Book review of The Darkest Hour, a clean romance full of suspense.
Official Book Blurb of The Darkest Hour
In the summer of 1940, most eyes are focused on the skies above the South of England. The battle for Britain has just begun. But young Evie Lucas has eyes for no one but a dashing young pilot called Tony. Evie has a glittering career as an artist ahead of her but seems to be wasting her time sketching endless portraits of Tony. She wants his parents to have something to remember him by in case it all goes wrong in the war.
Seventy years later, and recently widowed art historian Lucy is trying to put the pieces of her life back together. And in order to do that, Lucy needs to uncover the mystery surrounding a painting in her home. But as she accidentally ends up stirring up a hornet’s nest of history which has been deliberately obliterated, Lucy finds herself in danger from people past and present who have no intention of letting an untold truth ever surface.
The Darkest Hour Book Review
Are you a fan of romantic historical fiction? Of dual timeline narratives, where wrongs of the past have repercussions in the present? Where present doings can finally set right past wrongs? Where happy endings are out there if you wait long enough, even after death?
Well, then Barbara Erskine’s The Darkest Hour might be your next read. And if you also enjoy some paranormal elements, well, then you’re in for a treat.
The Painting that Connects Timelines
In the present day (2010ish), Lucy Standish is a newly widowed art historian, who’s just received a grant to research the life and works of the artist, Evelyn Lucas. The impetus for his project came from a self-portrait of the artist which her late husband Laurence, an art restorer and gallery owner, had purchased for a song.
Laurence had set out to prove the veracity of this painting, that this is an Evelyn Lucas, as well as establish its provenance when he was killed suddenly in a car accident. Or was it an accident?
The grieving widow decides to continue Larry’s work in her own way. The painting still stands on her husband’s easel in his atelier, the last thing he was working on. It draws Lucy again and again, and then strange things start happening around that painting. Lucy sees things, experiencing things, inexplicable things. The painting appears to be haunted.
The haunted painting prods her out of her grief and into researching Evelyn Lucas’s life, which means contacting the family. She gets a foot in the door, introducing herself to Evelyn’s grandson, who is using Evelyn’s old cottage as a weekend home. Michael Marston grants Lucy access to Evelyn’s papers and atelier, so Lucy starts sleuthing, uncovering some long-hidden secrets along the way – secrets that have present-day repercussions.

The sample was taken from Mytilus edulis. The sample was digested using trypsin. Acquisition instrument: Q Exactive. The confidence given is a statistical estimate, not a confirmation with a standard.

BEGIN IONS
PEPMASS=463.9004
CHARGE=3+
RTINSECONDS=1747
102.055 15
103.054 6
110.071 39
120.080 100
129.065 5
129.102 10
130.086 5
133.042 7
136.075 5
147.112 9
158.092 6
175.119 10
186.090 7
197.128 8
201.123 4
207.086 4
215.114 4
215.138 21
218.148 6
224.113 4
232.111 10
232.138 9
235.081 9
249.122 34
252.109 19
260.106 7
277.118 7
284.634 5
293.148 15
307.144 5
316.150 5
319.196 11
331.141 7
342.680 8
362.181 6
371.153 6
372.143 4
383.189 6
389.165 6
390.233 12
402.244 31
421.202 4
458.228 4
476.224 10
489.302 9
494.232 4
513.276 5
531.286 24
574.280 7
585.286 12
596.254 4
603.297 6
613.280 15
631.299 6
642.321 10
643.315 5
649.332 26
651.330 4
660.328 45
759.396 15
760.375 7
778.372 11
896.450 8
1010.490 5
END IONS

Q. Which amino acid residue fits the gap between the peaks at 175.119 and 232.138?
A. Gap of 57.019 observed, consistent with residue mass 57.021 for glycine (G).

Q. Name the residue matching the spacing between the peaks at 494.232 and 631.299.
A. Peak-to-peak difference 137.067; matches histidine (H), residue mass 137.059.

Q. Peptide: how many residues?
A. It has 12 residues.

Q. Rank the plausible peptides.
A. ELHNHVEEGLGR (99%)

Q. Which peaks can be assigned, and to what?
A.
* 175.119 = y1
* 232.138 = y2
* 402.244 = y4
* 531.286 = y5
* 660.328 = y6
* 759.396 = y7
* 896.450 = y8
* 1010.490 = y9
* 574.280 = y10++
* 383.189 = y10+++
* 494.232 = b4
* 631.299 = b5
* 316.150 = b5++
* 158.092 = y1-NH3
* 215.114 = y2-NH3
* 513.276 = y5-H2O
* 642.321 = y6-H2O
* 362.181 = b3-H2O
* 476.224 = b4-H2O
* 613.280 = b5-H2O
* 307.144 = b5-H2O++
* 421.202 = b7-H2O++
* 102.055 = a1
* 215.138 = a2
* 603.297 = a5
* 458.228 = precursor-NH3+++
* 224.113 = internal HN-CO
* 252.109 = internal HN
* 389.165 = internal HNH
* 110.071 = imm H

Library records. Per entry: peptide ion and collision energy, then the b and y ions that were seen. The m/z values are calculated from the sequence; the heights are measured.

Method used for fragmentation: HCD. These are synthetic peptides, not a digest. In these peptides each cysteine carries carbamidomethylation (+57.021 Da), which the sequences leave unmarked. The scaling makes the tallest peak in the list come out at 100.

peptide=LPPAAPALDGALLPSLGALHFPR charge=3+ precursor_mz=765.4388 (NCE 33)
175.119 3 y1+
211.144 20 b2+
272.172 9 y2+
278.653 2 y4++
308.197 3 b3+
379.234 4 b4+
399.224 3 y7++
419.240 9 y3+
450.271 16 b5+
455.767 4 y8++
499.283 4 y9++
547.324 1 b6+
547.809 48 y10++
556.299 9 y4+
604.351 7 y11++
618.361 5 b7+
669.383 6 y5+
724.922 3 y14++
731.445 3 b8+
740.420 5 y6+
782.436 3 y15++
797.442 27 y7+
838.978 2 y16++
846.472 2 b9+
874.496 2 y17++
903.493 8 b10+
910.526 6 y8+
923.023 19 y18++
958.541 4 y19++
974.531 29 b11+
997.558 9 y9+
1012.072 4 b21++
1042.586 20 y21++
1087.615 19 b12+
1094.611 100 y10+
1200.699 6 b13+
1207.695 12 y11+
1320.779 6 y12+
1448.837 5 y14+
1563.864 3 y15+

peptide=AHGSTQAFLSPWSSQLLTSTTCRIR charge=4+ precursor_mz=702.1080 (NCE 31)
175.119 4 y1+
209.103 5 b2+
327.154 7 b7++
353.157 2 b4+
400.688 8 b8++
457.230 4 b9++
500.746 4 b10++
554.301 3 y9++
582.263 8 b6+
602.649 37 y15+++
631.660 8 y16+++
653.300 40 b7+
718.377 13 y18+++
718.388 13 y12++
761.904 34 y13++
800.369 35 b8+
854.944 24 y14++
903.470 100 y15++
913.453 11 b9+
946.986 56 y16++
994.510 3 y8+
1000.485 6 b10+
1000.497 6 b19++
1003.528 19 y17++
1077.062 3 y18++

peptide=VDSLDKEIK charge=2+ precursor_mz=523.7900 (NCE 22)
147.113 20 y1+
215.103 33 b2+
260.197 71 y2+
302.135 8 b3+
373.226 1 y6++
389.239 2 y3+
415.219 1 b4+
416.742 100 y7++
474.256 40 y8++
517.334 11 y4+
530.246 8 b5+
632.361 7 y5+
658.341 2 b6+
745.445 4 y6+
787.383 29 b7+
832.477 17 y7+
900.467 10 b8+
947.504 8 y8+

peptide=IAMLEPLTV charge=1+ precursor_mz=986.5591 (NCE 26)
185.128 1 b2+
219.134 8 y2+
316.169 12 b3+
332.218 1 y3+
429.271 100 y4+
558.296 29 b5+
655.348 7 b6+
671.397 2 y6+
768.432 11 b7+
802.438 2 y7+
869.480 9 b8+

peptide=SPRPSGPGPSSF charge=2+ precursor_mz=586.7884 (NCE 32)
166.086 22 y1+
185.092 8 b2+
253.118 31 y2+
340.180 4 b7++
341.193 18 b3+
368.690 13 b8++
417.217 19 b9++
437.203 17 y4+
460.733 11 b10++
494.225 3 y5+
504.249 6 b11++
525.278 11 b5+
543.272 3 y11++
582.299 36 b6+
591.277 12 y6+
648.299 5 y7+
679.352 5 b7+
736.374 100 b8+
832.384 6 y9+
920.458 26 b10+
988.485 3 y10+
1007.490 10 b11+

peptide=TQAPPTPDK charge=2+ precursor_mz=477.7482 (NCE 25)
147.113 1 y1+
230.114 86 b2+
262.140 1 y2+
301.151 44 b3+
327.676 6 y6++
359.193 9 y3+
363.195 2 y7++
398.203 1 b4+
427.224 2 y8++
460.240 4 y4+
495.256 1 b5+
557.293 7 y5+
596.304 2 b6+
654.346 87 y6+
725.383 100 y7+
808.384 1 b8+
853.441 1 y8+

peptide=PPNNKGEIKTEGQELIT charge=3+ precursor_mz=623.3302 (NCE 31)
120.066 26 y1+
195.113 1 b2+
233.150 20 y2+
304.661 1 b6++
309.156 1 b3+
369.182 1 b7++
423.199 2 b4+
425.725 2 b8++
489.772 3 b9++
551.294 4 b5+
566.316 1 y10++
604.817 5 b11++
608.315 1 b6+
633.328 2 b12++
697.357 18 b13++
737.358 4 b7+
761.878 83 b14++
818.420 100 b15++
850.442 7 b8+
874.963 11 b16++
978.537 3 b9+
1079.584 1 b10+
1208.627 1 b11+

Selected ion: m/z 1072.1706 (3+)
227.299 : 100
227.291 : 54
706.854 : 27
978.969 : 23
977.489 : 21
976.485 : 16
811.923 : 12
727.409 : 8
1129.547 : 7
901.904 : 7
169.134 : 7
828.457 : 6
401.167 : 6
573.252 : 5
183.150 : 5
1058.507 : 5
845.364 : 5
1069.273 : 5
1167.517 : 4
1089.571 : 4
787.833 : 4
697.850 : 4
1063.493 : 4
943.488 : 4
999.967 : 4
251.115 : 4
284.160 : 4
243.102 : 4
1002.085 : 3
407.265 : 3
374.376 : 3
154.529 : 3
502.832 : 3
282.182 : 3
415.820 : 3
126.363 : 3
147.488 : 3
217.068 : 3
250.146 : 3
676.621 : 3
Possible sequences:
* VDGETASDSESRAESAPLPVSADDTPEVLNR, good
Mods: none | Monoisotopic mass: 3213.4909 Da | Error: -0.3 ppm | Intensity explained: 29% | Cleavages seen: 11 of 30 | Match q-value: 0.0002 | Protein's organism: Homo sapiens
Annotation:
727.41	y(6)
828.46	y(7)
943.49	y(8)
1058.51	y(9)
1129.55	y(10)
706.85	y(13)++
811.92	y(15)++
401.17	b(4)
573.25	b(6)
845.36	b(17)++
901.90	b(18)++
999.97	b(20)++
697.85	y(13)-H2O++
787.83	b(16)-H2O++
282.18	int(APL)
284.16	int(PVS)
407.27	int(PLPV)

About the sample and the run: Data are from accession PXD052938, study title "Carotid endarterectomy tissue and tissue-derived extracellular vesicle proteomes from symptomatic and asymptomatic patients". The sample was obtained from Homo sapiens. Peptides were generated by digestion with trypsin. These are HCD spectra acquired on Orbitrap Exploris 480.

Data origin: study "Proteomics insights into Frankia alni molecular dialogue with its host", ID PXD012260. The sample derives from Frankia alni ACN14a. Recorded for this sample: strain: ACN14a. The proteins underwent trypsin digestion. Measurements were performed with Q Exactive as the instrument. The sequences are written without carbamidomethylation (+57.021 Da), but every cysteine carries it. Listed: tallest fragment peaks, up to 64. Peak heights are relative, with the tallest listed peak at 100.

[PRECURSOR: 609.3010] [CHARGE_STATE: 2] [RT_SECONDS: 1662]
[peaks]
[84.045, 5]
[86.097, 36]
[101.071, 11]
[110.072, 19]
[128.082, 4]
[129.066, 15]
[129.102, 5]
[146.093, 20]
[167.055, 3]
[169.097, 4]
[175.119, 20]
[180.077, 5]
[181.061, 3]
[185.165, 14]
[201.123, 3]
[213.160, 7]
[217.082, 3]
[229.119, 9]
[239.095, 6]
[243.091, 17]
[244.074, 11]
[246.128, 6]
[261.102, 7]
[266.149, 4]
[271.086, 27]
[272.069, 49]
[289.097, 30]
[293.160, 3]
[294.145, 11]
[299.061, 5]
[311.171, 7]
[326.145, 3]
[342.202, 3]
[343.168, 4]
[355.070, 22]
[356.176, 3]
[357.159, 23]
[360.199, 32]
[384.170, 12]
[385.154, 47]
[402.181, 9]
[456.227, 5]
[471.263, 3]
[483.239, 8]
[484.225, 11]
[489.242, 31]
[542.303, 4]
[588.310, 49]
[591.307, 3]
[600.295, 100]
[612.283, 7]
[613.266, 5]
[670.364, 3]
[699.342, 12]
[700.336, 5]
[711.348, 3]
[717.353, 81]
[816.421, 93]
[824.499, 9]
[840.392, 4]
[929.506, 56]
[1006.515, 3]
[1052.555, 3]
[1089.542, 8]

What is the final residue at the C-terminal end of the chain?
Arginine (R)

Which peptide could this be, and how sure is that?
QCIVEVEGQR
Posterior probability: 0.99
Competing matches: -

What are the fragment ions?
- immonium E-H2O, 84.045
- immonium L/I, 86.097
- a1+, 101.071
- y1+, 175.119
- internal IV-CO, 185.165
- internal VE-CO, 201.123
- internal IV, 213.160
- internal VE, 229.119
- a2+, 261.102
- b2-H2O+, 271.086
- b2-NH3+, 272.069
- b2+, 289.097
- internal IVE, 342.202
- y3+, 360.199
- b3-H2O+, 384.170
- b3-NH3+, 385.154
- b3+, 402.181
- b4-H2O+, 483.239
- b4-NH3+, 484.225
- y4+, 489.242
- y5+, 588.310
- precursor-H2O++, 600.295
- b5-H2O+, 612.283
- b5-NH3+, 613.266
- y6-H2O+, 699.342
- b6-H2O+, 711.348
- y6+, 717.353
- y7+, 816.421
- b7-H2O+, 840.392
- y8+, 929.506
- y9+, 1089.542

Back in the 40s, during WWII, a young Evie Lucas is living on her parents’ farm, struggling to make inroads as an artist, to break into the market, which is very male-centric. She is commissioned as a war artist, allowed to paint planes and factories, and the like.
And it is hanging around the local airfield that she meets the charming Tony, a friend of her pilot brother’s. Flyboys’ lifespans are limited, and the war is heightening and condensing time. They embark on a heady love affair.
But Evie’s life is not always her own. The farm is in financial straits. Eddie Marston, the son of the prominent local landowner, has taken it upon himself to be Evie’s agent/manager. And he has plans to be something more. He’s got money and connections and clout and has known her all their lives. And flyboys’ lifespans are limited.
And I’m not going to reveal any more there.
A Good Read
The Darkest Hour is an enjoyable read. Sure, I got a bit frustrated at times with a particular young artist who was a bit too passive at times. And the big bad guy is as dastardly as they come, even after death.
Yeah, there are some Gothic/supernatural elements going on here. And there’s a passionate love affair, as well as a gentle, slowly building, subtle one. There’s a poignant theme about loss, and how you find your way back to life and living. I like such themes.
All in all, The Darkest Hour is a good read, a solid piece of work, not magical, but satisfying all the same.
Content Note: Not much to come after.
Adaptation Recommendation: Yes, please. I could see this on the screen as a miniseries. I love a good haunting tale (that doesn’t go into gore and horror), a kind of cozy thriller.
Have you read The Darkest Hour book? If not, let me know if you’re going to check it out! Let’s discuss the book below in the comments!